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Getting the Edge at Roulette: Part Two28 June 2007
There are three ways to get a real edge at roulette: finding biased wheels, finding dealers who have signatures, and visually tracking the ball and accurately predicting where it will land.
The first one, finding biased wheels, has been used since the early part of the 1900s when wheels weren't quite as perfect as they are today. In short, if a wheel is "off," certain numbers will come up more often than probability dictates. A wheel watcher will record thousands of spins, analyze the results, and if the wheel has been hitting a truly disproportionate group of numbers, he will bet those numbers. Some of the greatest wins in Monte Carlo and Vegas are attributed to wheel watchers.
Unfortunately, while biased wheels do exist in the modern casinos, they are much harder to find. Today's wheels are tested extensively to prevent them from becoming biased. Most of the wheels also have much more shallow pockets than wheels did in the past and the roulette ball tends to bounce much more than in the past - making it harder for a wheel to develop a bias in the first place. So while biased wheels exist, they are more on the order of Bigfoot than they are on the order of, say, a pigeon.
The dealer signature is a controversial area of advantage play at roulette, which means that some gaming writers believe it is real and some don't. In a nutshell it is said that some dealers either consciously or unconsciously spin the ball in such a way that the ball lands a certain number of pockets away from the last pocket hit. A dealer who lands the ball in such a fashion has a "signature" that can be read by an astute roulette player who will then bet the numbers in the area where the ball will most likely land after the next spin.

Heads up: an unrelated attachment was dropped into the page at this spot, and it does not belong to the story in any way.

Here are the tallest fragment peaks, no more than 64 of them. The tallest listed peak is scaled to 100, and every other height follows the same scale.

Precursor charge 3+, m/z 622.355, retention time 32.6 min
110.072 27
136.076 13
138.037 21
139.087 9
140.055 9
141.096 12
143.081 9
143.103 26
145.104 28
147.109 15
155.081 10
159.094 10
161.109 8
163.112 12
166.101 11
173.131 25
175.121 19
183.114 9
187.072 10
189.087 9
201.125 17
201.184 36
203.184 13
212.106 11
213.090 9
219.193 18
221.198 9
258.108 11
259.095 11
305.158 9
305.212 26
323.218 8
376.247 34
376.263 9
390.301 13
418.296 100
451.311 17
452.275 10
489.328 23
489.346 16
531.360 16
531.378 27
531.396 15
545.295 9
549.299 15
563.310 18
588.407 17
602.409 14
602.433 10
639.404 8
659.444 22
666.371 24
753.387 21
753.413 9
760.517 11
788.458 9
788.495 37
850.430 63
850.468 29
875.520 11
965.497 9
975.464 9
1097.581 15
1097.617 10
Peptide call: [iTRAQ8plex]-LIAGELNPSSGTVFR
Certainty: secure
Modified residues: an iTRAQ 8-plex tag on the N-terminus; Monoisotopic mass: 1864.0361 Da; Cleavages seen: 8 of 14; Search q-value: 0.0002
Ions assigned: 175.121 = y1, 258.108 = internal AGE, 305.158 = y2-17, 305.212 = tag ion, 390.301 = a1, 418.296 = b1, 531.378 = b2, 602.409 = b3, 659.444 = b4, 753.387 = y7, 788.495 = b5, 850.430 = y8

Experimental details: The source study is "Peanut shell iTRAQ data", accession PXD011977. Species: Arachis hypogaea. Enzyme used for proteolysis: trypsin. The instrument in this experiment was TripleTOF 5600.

Of course, any slight change in how the dealer delivers the ball will end his signature and return the game to its normal randomness.
The God of Roulette
The single greatest feat of designing a method for beating roulette must be attributed to Laurance Scott, known as the "God of Roulette" in advantage-play circles, who began investigating the concept of visual tracking back in 1988. Inspired by the book The Eudaemonic Pie by Thomas A. Bass, which describes the exploits of a team of college students who set out to beat the wheel using a computer-timing device, Scott felt that a human visual tracker could accomplish the same thing. He spent the next two years developing the visual tracking techniques that he published in his landmark How to Beat Roulette system. Scott's original techniques were focused on predicting three events: Where the ball would fall from the track, the position of the wheel when the ball fell, and how far the ball would bounce when it struck the wheel.
Scouting for a tilted or biased wheel solved the fall-off problem. With even the slightest tilt, the ball favors falling off at the apex of this tilt, which is enough to render a wheel beatable. Visual patterns, called "crossover patterns," were analyzed to determine where the ball would strike the wheel when it fell, and the bounce of the ball on the old-style, deep pocket wheels was manageable. A large edge on such wheels was therefore attainable.